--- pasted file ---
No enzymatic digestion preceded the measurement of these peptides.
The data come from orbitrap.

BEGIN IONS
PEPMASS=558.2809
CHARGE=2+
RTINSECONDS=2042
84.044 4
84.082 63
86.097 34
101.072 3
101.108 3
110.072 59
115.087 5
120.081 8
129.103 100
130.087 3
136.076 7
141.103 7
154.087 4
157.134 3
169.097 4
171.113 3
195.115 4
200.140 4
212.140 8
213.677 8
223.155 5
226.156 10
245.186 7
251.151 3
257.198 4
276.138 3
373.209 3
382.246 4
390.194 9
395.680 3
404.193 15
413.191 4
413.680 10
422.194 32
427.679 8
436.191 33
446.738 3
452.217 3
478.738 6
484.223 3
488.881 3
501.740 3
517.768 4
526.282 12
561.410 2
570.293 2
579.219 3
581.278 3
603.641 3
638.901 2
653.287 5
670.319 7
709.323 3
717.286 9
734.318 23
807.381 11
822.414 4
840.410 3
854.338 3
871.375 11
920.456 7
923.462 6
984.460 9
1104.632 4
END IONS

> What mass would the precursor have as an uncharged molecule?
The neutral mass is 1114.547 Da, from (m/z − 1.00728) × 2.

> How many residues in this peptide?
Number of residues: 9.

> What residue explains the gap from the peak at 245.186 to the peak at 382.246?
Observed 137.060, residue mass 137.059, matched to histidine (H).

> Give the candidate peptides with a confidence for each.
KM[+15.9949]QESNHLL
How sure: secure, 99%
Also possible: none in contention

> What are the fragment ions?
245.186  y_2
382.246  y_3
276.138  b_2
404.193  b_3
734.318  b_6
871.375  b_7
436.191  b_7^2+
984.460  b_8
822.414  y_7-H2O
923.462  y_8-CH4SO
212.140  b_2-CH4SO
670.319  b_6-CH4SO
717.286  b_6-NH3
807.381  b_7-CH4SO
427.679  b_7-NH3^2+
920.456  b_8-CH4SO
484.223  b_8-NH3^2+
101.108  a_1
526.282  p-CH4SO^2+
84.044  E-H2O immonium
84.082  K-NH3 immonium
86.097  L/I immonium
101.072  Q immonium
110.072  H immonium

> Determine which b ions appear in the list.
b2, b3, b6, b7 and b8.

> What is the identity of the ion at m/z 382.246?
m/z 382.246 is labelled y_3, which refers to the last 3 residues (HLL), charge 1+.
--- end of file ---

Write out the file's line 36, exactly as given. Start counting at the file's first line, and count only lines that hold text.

395.680 3